Over the last few years I’ve increasingly added selections of hard body lures to my kayak fishing arsenal. Since I’d been using them for other fish species it was a natural extension to try trolling bibbed lures for skippies and albacore. This has turned out to be a real learning exercise and bibbed lures have changed my whole approach to catching tuna. For several years now I’ve been going out and specifically targeting them rather than simply paddling and hoping for one as a by-catch when trolling feathers between fishing spots.  

The single biggest difference is the bibbed lure’s ability to entice tuna at slower trolling speeds. In fact this was the biggest learning curve I had to go through when running them. Previous experience told me I had to paddle flat out to attract the attentions of marauding skippies and albacore. It was a real light bulb moment when I suddenly realized with some lures I was getting more strikes going up-wind or when tired after lots of paddling. In other words, I was slowing down and catching more fish!

This is the greatest hint I can pass on for those looking to troll bibbed lures from their kayak: pay attention to your rod tip. The way the tip vibrates or shimmies is the best indicator of how your lure is swimming. If you’re moving too slow for a particular lure there will be little or no movement in the rod tip. As you paddle faster the vibrations will increase until you hit the sweet spot where the lure is swimming at its best. Increasing speed after this point won’t give any more action (rod vibrations), and in many cases will see a reduction. At this point slow down to get back into the lures trolling speed sweet spot.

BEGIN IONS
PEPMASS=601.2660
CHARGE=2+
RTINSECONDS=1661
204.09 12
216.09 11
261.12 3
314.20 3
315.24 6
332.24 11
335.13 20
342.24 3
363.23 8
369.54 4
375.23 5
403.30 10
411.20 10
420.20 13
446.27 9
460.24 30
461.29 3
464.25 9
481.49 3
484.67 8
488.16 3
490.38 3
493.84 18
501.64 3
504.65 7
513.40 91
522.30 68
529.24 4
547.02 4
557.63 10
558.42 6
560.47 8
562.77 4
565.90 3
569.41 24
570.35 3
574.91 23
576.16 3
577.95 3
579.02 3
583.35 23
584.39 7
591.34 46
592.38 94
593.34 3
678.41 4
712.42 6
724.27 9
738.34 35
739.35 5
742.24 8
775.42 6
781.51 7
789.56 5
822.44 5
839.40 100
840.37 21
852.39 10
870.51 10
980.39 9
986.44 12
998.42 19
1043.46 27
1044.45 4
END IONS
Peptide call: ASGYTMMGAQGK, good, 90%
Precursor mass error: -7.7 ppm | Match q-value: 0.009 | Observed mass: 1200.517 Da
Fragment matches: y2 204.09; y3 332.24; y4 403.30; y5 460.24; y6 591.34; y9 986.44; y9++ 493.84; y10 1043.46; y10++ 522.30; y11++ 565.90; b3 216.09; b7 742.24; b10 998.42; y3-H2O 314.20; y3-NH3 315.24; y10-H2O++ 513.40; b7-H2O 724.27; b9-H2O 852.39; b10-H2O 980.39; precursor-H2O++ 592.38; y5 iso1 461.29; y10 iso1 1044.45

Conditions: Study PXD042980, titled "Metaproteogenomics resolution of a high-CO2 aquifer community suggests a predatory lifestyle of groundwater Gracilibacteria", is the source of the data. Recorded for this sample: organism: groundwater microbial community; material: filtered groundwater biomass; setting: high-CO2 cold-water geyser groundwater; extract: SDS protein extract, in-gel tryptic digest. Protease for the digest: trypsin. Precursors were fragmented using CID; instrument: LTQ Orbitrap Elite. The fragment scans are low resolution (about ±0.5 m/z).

Some lures will continue to improve their action until you can’t paddle any faster. These are generally salt water designs aimed at the boating market, and are a great option if you’re travelling a long downwind leg and you’re in a hurry. They won’t be overpowered by the conditions in the way the slower speed trolling lures can be, and much like the feathers and flies can be set and forgotten about – at least until the fish strikes!

As I’ve mentioned in the past, many of my most successful trolling lures are those aimed at the fresh water market. Typically these are designed for slower trolling speeds and their sweet spot is within most kayak anglers comfortable paddling pace. Many manufactures publish the speeds lures are designed to operate best at, check the packaging or do a little on-line research before buying. For albies I like lures with a sweet spot at around 2.5 – 3.5 knots, for skippies around 4 knots.

Surface active lures are a new category being looked at for targeting skippies and albies. These lures operate at slower trolling speeds and have the potential to be effective as they short-cut across schools when circling balled bait. Time will tell if they live up to expectation.

Bibless and surface active lures

Trolling bibless hard body lures and small poppers is an area I’m currently experimenting with. The bibless lures don’t have the swimming action of their bibbed counterparts, but are much easier to drag through the water. I’m looking at them as an option for those days I have long distances to cover and don’t want the drag created by a bibbed lure. When trolled from a 7’ soft bait rod the gentle side-to-side motion of the rod tip as the kayak rolls with each paddle stoke gives enough action to the lure to make it interesting. I’ll give an update once I’ve done more testing.